Wednesday, April 18, 2012

How to set up a study group

Study groups are a good way for small numbers of students to work together. These groups can
range in size from two or three students to six or more, but they shouldn’t get much bigger. When a dozen students try to work together regularly, they’re likely to have scheduling problems and get distracted more easily.
Students in study groups meet regularly to discuss class work and help one another with assignments and
lessons. A good way for these groups to function is to choose one group member to set an agenda for each meeting, based on the class’s current lessons and assignments. It is up to the group to decide whether the same person should take on this responsibility regularly or rotate the job among all of the study group members.
Study groups have clear benefits. Members of small groups are apt to share the same attitude and motivation toward their studies so they are able to focus without being distracted by someone who may not be interested. Also, one group member may grasp certain class material more thoroughly than the others and so can help those who need assistance.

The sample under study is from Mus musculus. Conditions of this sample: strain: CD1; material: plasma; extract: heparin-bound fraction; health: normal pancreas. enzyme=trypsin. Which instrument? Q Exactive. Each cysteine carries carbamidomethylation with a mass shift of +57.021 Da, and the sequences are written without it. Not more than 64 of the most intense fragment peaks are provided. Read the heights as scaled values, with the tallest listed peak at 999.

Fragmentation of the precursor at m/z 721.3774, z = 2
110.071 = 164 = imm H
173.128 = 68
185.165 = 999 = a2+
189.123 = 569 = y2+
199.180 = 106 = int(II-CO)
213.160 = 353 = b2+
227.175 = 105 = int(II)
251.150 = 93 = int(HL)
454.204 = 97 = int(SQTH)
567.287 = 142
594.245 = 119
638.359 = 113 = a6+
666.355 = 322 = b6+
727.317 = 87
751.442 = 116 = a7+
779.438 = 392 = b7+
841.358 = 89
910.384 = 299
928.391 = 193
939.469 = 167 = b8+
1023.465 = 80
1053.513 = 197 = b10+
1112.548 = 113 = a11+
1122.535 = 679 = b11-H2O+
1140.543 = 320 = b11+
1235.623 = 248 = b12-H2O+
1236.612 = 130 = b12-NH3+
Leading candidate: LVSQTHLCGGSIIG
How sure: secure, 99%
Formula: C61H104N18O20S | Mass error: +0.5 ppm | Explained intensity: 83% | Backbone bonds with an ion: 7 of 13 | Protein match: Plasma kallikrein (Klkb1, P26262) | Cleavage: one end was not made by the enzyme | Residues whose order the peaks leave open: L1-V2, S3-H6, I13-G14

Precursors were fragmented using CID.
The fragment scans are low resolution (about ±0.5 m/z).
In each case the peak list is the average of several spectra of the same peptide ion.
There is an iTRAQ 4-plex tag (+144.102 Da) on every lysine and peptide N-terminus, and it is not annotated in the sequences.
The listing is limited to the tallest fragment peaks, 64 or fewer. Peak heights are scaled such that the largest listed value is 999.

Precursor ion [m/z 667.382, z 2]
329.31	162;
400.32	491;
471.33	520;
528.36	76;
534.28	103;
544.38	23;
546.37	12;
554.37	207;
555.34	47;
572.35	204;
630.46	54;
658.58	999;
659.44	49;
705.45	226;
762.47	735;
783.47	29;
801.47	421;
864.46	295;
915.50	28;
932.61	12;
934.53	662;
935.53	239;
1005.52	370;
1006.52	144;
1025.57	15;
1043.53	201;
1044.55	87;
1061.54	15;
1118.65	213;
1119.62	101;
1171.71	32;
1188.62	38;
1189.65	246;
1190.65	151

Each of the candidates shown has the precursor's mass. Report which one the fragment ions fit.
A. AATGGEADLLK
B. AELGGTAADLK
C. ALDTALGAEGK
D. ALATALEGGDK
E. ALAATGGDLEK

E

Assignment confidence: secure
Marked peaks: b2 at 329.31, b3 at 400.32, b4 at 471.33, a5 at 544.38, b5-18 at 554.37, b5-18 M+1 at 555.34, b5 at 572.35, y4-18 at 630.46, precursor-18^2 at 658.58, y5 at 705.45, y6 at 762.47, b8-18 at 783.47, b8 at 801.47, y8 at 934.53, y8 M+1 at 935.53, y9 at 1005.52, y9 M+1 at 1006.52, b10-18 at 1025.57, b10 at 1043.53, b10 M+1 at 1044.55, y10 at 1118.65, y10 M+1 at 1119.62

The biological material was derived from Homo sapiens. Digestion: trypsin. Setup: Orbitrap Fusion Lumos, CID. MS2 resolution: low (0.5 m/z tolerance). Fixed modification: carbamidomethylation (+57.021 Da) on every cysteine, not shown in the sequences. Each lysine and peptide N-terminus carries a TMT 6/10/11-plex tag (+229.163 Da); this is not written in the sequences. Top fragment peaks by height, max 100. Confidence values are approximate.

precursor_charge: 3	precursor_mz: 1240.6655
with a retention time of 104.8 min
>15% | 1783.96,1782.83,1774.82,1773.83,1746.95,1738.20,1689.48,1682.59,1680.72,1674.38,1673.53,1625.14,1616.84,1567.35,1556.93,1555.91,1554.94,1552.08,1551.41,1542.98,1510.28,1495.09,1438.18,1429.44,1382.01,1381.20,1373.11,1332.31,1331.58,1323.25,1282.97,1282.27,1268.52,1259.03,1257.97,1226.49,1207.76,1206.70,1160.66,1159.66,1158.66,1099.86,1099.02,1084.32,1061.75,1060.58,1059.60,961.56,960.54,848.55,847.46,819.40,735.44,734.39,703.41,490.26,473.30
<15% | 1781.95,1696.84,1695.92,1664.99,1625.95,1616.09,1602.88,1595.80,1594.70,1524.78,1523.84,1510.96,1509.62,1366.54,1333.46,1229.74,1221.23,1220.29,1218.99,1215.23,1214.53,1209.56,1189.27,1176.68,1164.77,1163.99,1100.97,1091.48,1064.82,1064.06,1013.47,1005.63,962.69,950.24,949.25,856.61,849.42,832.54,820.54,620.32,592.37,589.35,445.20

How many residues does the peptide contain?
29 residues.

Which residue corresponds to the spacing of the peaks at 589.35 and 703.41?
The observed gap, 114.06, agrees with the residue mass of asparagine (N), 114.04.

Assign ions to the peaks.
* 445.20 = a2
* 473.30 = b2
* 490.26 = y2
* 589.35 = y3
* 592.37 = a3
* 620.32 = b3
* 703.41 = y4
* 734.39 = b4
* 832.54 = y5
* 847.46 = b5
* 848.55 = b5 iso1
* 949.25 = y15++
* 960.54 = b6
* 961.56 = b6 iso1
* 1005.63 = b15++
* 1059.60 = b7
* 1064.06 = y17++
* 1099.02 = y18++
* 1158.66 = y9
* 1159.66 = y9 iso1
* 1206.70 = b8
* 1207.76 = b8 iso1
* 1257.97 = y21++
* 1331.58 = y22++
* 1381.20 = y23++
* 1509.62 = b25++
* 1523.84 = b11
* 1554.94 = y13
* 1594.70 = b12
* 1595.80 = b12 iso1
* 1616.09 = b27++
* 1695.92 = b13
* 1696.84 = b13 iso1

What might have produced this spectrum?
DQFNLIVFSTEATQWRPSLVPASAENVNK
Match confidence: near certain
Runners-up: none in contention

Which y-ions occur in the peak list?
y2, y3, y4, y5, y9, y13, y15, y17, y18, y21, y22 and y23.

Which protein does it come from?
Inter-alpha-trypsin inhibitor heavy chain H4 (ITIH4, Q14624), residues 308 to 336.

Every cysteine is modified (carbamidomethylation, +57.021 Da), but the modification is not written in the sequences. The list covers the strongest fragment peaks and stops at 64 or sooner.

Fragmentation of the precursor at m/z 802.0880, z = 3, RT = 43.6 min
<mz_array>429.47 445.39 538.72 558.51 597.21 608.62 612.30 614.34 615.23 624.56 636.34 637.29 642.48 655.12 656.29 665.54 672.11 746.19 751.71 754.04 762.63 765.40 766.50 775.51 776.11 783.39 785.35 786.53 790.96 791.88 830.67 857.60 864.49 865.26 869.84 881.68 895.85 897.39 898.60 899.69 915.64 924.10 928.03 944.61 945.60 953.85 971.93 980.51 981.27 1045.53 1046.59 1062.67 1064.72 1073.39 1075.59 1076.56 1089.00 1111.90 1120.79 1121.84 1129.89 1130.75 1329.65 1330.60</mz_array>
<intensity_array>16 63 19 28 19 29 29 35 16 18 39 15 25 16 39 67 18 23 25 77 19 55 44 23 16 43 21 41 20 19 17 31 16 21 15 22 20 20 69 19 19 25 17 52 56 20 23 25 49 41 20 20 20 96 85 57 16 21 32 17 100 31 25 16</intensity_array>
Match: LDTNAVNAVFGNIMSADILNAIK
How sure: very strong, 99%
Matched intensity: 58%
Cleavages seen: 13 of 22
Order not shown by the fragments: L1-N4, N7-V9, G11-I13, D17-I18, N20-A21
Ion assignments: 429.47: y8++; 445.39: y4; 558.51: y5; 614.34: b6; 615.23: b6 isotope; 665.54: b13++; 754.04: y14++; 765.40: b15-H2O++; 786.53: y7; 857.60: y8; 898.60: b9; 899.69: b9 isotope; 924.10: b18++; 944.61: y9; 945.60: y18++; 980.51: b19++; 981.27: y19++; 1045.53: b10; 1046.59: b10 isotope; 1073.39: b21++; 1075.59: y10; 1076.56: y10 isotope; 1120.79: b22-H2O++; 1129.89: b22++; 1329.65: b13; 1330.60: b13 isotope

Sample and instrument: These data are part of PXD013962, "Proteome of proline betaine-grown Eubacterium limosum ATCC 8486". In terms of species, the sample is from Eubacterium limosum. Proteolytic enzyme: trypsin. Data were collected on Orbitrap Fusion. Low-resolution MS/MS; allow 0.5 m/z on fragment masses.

Those who need assistance in one area may, in turn, be more knowledgeable about other points and return the favor. When you set up a study group, you must arrange a few things at the beginning. Members of a new study group should get together after school to work out the details. They need to decide when and how often to meet. Meetings work best when they take place on the same days and times each week, though adjustments can be made. Next, the group should decide where to meet. Meetings can rotate among the homes of the members, but if one member has a perfect place to work and volunteers it, that can be even better. All group members should share the responsibility of providing snacks or refreshments, if there are going to be any, and the responsibility for cleaning up after sessions. At that first meeting, everyone should write down his or her address and phone number on a contact list. A group member with a computer can make copies of the list so that every member has the information.
If the group has trouble staying focused because a particular member or members cause distractions the group’s makeup may need to change. When they are properly organized, study groups can help the performance of all the students involved.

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